Alarmed by the skyrocketing number of young athletes who get anterior cruciate ligament (ACL) injuries, the Illinois Athletic Trainers Association and sports medicine physicians at Midwest Orthopaedics at Rush are urging coaches and athletic directors to institute ACL injury screenings for all young athletes and prevention programs for those more vulnerable to ACL injuries.
According to some research, about 400,000 ACL injuries occur in the U.S. every year, making ACL tears among the most common injuries in young athletes today. National studies show a significant rise in ACL injuries, especially in athletes under 25 years of age.
The IATA, an advocate for safety in sports, and MOR sports medicine physicians, who treat competitive athletes and are team doctors for the Chicago Bulls and Chicago White Sox, are launching “Knees for Life,” a public awareness campaign designed to educate athletic trainers, coaches and parents about steps they can take to help prevent ACL tears in athletes.
“It’s a known fact in the athletic trainer community that if your high schooler is a college-bound athlete in soccer, lacrosse, football, hockey or gymnastics, there is a good chance of an ACL injury,” says IATA President Eric Streeter.
“The reasons are stiffer competition; athletes who push themselves to emulate the pros; and because of sheer numbers – more young people than ever are playing team sports.”
“I am very troubled by the escalating number of athletes who come to see me with ACL injuries,” says Dr. Bernard R. Bach, Jr., MOR sports medicine director. “In just five years, the number of ACL patients seen by our physicians has more than doubled, and the number of ACL patients under 25 has tripled.”
Dr. Bach added that the majority of his ACL patients are young women.
According to the American Academy of Orthopaedic Surgeons, female athletes are up to 10 times more likely to tear an ACL compared to their male counterparts. Most physicians agree that this is due in part to the different shape of their hips and because female hormones can loosen ligaments and make ACLs more vulnerable to injury.
The ACL is a ligament that connects the thigh bone to the shin bone and its main function is to stabilize the knee and prevent rotational stress and forward movement of the lower leg.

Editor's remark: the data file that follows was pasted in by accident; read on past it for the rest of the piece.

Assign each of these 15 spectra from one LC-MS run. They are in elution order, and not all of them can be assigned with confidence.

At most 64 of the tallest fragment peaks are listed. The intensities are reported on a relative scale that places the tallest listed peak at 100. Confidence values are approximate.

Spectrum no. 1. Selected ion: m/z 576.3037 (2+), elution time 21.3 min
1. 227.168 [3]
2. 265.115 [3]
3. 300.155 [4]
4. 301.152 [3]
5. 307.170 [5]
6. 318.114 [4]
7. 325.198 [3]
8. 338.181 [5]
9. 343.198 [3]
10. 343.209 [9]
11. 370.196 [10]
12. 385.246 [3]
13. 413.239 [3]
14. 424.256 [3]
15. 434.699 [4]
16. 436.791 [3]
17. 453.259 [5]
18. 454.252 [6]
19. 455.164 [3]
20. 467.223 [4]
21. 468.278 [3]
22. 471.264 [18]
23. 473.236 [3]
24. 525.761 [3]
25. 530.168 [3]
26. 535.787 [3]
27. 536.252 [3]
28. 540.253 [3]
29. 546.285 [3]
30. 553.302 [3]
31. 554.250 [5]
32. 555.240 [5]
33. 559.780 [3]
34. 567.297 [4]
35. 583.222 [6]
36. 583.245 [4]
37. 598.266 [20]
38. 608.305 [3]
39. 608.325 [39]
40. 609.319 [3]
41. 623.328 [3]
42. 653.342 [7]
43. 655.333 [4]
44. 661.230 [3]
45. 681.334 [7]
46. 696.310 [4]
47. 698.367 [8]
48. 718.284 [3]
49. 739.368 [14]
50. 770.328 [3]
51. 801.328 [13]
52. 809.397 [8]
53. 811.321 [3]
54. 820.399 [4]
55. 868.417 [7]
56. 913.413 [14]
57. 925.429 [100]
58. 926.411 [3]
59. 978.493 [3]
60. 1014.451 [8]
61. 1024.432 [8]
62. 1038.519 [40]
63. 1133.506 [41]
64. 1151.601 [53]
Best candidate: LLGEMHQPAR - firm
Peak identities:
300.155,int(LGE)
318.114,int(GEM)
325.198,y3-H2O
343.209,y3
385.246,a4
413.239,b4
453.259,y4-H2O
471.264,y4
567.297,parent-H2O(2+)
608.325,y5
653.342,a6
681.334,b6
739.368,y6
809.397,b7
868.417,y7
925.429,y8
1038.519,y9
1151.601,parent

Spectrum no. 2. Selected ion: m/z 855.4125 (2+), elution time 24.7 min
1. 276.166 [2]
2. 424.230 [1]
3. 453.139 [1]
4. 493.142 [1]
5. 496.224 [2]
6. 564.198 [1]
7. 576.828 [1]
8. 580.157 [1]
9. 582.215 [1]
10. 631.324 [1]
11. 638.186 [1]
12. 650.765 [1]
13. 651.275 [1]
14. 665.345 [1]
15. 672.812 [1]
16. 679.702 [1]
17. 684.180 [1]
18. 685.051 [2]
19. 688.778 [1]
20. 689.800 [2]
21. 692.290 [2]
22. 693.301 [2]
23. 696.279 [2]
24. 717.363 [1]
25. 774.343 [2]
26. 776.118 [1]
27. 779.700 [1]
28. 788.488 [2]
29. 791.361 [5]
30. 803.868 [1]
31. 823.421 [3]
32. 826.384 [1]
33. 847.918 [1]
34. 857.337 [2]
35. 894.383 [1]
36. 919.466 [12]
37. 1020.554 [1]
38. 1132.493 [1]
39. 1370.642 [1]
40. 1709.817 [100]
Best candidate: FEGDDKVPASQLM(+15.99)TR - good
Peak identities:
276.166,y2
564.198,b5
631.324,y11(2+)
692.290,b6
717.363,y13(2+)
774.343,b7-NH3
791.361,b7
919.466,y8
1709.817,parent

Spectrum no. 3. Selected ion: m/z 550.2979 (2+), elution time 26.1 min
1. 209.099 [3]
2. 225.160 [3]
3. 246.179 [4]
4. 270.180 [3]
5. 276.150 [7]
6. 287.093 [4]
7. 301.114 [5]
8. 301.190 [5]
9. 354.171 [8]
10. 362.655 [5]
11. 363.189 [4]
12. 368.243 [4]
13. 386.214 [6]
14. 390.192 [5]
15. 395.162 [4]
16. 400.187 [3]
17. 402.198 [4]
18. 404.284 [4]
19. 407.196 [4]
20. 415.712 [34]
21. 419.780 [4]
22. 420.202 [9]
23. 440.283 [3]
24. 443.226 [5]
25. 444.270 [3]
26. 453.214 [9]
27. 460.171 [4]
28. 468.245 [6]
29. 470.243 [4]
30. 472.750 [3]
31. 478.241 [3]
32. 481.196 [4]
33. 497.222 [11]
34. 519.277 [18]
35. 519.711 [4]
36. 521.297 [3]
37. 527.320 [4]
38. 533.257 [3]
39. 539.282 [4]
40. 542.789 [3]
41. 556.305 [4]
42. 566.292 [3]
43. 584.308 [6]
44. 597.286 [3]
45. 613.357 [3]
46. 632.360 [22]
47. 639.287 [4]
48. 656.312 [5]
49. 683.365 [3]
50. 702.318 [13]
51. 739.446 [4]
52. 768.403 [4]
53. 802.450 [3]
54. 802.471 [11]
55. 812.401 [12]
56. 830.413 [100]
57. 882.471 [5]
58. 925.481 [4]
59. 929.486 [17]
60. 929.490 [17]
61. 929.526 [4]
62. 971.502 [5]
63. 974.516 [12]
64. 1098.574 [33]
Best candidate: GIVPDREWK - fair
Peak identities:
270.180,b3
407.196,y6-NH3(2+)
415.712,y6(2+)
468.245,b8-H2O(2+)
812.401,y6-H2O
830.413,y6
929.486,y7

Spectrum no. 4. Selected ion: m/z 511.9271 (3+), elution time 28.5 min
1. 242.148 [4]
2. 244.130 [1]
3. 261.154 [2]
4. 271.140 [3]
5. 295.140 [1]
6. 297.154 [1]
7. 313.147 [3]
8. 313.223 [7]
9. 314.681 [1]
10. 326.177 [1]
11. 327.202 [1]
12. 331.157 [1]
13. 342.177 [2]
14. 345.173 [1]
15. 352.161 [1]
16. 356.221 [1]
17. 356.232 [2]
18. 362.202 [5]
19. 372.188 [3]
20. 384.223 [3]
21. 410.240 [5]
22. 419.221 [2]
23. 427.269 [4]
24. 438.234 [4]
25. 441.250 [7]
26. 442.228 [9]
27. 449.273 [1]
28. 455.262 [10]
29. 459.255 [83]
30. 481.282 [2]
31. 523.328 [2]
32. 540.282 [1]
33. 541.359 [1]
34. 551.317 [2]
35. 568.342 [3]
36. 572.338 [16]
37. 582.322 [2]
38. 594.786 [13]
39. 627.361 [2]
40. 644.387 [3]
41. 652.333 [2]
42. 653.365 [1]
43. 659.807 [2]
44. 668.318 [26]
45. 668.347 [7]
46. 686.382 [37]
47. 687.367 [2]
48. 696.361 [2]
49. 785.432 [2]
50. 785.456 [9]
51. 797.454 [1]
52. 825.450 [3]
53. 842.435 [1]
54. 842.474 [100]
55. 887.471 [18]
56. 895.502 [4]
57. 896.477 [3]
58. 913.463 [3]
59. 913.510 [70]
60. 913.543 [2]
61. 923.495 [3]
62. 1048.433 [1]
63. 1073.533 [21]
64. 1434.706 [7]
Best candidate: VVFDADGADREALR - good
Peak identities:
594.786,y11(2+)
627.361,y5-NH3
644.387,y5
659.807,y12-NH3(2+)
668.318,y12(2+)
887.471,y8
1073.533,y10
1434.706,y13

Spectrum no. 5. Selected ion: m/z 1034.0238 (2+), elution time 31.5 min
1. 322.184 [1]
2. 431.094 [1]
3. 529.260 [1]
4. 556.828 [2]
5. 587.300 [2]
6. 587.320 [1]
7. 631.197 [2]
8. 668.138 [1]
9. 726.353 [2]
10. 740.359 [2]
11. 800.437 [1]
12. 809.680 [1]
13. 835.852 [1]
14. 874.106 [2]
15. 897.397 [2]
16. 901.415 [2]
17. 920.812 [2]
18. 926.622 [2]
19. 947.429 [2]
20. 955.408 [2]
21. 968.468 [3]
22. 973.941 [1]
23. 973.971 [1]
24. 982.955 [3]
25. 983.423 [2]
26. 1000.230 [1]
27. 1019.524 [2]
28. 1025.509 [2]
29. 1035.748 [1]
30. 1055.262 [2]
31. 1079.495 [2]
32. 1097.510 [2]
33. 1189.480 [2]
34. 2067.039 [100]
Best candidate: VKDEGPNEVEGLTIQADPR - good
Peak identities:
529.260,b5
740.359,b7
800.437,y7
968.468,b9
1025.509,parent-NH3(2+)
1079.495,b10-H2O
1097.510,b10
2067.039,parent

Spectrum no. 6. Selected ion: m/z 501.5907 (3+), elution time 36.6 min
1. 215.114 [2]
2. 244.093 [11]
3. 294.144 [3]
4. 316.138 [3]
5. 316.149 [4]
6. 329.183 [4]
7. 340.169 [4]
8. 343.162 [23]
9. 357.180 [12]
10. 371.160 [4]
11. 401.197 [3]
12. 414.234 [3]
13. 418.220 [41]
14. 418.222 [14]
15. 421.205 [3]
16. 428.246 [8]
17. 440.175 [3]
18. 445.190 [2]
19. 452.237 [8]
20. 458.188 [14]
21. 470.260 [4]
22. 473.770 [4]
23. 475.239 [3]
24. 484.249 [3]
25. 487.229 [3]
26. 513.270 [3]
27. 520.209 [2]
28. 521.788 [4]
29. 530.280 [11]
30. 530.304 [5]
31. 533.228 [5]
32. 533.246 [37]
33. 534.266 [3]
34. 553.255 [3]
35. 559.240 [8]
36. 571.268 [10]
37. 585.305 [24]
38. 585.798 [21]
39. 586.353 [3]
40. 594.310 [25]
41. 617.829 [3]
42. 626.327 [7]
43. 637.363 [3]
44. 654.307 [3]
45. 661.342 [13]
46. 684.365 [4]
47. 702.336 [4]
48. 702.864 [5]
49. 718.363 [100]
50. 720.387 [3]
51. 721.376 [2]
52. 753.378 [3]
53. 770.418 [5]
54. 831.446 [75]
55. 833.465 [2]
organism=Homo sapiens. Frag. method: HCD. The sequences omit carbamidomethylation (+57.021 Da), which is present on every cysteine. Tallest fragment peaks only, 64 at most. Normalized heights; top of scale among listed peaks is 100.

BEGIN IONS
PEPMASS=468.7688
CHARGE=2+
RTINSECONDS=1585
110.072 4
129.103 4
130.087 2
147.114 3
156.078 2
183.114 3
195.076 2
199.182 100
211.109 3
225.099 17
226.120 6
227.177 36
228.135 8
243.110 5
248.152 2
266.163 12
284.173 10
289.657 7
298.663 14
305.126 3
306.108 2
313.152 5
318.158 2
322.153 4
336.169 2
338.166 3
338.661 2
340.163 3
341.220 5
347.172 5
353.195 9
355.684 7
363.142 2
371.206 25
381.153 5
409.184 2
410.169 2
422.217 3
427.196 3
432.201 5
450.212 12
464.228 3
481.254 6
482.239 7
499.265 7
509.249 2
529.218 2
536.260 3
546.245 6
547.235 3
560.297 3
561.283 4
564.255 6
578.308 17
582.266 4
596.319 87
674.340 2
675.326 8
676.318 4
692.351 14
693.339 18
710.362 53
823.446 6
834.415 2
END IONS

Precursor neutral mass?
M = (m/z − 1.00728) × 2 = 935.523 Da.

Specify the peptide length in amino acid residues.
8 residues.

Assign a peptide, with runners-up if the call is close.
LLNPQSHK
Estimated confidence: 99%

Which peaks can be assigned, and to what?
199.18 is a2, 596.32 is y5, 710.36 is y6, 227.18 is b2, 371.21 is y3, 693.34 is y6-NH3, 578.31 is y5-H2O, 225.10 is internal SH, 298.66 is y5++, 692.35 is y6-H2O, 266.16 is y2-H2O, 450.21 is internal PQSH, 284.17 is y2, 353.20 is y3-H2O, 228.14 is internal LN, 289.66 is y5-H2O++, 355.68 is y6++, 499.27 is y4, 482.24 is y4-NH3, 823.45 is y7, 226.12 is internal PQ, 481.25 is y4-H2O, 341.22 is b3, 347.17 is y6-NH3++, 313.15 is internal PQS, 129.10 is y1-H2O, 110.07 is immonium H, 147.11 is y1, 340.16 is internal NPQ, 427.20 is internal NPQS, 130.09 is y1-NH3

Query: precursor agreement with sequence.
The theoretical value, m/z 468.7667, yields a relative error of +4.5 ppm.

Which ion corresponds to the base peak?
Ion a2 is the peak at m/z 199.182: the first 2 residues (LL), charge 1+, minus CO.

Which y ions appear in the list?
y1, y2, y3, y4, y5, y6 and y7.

Athletes who are more prone to ACL injuries usually participate in sports that require pivoting, accelerating and turning quickly, planting or cutting.
Contact ACL injuries occur from an on-field or on-court collision and noncontact ACL injuries are usually the result of a quick pivot, unbalanced landing or acceleration of speed followed by a sudden stop. Experts are most concerned about the rising number of noncontact ACL injuries, as they account for nearly 70 percent of all ACL injuries.
“The goal of this campaign is to shed light on the need for an ACL prevention program for youthsports both in Illinois and nationwide,” says Streeter. “It’s not just about keeping our athletes playing sports. More importantly, we want them to protect their knees so they can remain active for life.”
Studies show that athletes with ACL injuries are up to 10 times more likely to get knee osteoarthritis early and 50 percent of ACL patients will develop knee arthritis in 10 to 20 years. According to the AAOS, knee arthritis is one of the five leading causes of disability in older men and women.
Screenings for balance, instability and muscle weakness can determine if an athlete is biomechanically more prone to getting an ACL injury. The screenings are often designed to categorize the athlete as having a high, medium or low risk of an ACL injury. Once the athlete’s risk level is determined, the goal of a prevention program is to move high-risk athletes to the low-risk category.
ACL injury prevention programs often involve plyometric exercises where muscles exert maximum force in a minimum amount of time. Plyometric exercises can help patients improve, balance, agility, stamina and speed.
“While it is difficult to prevent an ACL injury from occurring, the chances of an injury happening can be lowered by performing training drills that emphasize power and agility and by improving muscular reactions with jumping and balance drills,” says Dr. Charles Bush-Joseph, MOR sports medicine physician and head team physician for the Chicago White Sox.
In fact, a recent study by the American Academy of Pediatrics says that specific types of physical training can reduce the risk of ACL injury as much as 72 percent, especially in young women.
For more information on prevention for ACL injuries, log on to www.KneesforLife.org to download a prevention exercise brochure and order a prevention gym bag tag for your child.
This article was republished with permission from the author. The original article was published in The Chicago Daily Herald.